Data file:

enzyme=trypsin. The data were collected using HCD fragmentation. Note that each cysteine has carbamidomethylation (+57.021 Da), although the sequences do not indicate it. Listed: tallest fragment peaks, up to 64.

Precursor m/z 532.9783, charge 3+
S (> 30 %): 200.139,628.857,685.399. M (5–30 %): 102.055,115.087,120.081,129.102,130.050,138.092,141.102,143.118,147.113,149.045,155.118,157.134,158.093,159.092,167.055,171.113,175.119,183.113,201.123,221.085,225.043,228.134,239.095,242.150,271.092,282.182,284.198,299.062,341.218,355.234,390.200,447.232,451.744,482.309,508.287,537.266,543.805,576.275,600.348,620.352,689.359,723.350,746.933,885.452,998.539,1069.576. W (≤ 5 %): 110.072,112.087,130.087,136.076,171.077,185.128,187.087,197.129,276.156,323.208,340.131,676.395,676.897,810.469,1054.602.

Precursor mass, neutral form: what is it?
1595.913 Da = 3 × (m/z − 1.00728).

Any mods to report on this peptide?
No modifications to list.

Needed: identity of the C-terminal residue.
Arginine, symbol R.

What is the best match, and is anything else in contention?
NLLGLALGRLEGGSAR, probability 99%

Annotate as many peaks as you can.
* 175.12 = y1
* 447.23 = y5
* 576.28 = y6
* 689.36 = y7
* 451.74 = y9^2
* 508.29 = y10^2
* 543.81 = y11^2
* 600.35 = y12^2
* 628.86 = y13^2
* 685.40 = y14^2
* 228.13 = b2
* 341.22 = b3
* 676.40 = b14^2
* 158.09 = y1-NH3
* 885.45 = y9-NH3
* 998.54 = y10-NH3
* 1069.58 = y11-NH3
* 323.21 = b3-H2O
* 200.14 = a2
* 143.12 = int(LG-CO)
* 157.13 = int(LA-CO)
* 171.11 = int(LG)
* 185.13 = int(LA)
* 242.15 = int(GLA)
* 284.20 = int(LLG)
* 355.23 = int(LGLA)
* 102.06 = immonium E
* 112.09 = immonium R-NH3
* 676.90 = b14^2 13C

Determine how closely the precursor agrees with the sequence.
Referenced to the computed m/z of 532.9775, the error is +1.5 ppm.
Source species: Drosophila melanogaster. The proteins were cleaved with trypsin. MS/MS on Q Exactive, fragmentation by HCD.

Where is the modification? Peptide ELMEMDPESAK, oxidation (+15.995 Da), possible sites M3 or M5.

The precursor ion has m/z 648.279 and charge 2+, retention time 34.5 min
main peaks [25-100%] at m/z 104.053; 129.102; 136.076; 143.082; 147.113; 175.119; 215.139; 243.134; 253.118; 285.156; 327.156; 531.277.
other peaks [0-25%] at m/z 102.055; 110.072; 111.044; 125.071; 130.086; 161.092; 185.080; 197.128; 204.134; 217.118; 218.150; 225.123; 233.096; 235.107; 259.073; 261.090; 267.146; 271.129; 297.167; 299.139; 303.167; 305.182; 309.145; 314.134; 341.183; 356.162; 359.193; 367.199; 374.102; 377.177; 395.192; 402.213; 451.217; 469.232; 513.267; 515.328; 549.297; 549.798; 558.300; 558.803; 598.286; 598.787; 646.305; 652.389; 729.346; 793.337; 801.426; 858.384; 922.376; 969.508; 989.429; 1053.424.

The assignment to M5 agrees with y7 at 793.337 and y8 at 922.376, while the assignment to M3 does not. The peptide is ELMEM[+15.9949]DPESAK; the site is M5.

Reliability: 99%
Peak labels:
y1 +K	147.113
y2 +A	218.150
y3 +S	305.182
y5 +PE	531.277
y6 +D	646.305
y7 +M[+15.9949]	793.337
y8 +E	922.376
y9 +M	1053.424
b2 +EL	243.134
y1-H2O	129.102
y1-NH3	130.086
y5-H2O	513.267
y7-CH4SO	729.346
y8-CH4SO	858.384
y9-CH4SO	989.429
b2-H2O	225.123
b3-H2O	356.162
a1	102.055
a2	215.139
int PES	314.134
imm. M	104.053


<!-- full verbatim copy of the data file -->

enzyme=trypsin. The data were collected using HCD fragmentation. Note that each cysteine has carbamidomethylation (+57.021 Da), although the sequences do not indicate it. Listed: tallest fragment peaks, up to 64.

Precursor m/z 532.9783, charge 3+
S (> 30 %): 200.139,628.857,685.399. M (5–30 %): 102.055,115.087,120.081,129.102,130.050,138.092,141.102,143.118,147.113,149.045,155.118,157.134,158.093,159.092,167.055,171.113,175.119,183.113,201.123,221.085,225.043,228.134,239.095,242.150,271.092,282.182,284.198,299.062,341.218,355.234,390.200,447.232,451.744,482.309,508.287,537.266,543.805,576.275,600.348,620.352,689.359,723.350,746.933,885.452,998.539,1069.576. W (≤ 5 %): 110.072,112.087,130.087,136.076,171.077,185.128,187.087,197.129,276.156,323.208,340.131,676.395,676.897,810.469,1054.602.

Precursor mass, neutral form: what is it?
1595.913 Da = 3 × (m/z − 1.00728).

Any mods to report on this peptide?
No modifications to list.

Needed: identity of the C-terminal residue.
Arginine, symbol R.

What is the best match, and is anything else in contention?
NLLGLALGRLEGGSAR, probability 99%

Annotate as many peaks as you can.
* 175.12 = y1
* 447.23 = y5
* 576.28 = y6
* 689.36 = y7
* 451.74 = y9^2
* 508.29 = y10^2
* 543.81 = y11^2
* 600.35 = y12^2
* 628.86 = y13^2
* 685.40 = y14^2
* 228.13 = b2
* 341.22 = b3
* 676.40 = b14^2
* 158.09 = y1-NH3
* 885.45 = y9-NH3
* 998.54 = y10-NH3
* 1069.58 = y11-NH3
* 323.21 = b3-H2O
* 200.14 = a2
* 143.12 = int(LG-CO)
* 157.13 = int(LA-CO)
* 171.11 = int(LG)
* 185.13 = int(LA)
* 242.15 = int(GLA)
* 284.20 = int(LLG)
* 355.23 = int(LGLA)
* 102.06 = immonium E
* 112.09 = immonium R-NH3
* 676.90 = b14^2 13C

Determine how closely the precursor agrees with the sequence.
Referenced to the computed m/z of 532.9775, the error is +1.5 ppm.
Source species: Drosophila melanogaster. The proteins were cleaved with trypsin. MS/MS on Q Exactive, fragmentation by HCD.

Where is the modification? Peptide ELMEMDPESAK, oxidation (+15.995 Da), possible sites M3 or M5.

The precursor ion has m/z 648.279 and charge 2+, retention time 34.5 min
main peaks [25-100%] at m/z 104.053; 129.102; 136.076; 143.082; 147.113; 175.119; 215.139; 243.134; 253.118; 285.156; 327.156; 531.277.
other peaks [0-25%] at m/z 102.055; 110.072; 111.044; 125.071; 130.086; 161.092; 185.080; 197.128; 204.134; 217.118; 218.150; 225.123; 233.096; 235.107; 259.073; 261.090; 267.146; 271.129; 297.167; 299.139; 303.167; 305.182; 309.145; 314.134; 341.183; 356.162; 359.193; 367.199; 374.102; 377.177; 395.192; 402.213; 451.217; 469.232; 513.267; 515.328; 549.297; 549.798; 558.300; 558.803; 598.286; 598.787; 646.305; 652.389; 729.346; 793.337; 801.426; 858.384; 922.376; 969.508; 989.429; 1053.424.

The assignment to M5 agrees with y7 at 793.337 and y8 at 922.376, while the assignment to M3 does not. The peptide is ELMEM[+15.9949]DPESAK; the site is M5.

Reliability: 99%
Peak labels:
y1 +K	147.113
y2 +A	218.150
y3 +S	305.182
y5 +PE	531.277
y6 +D	646.305
y7 +M[+15.9949]	793.337
y8 +E	922.376
y9 +M	1053.424
b2 +EL	243.134
y1-H2O	129.102
y1-NH3	130.086
y5-H2O	513.267
y7-CH4SO	729.346
y8-CH4SO	858.384
y9-CH4SO	989.429
b2-H2O	225.123
b3-H2O	356.162
a1	102.055
a2	215.139
int PES	314.134
imm. M	104.053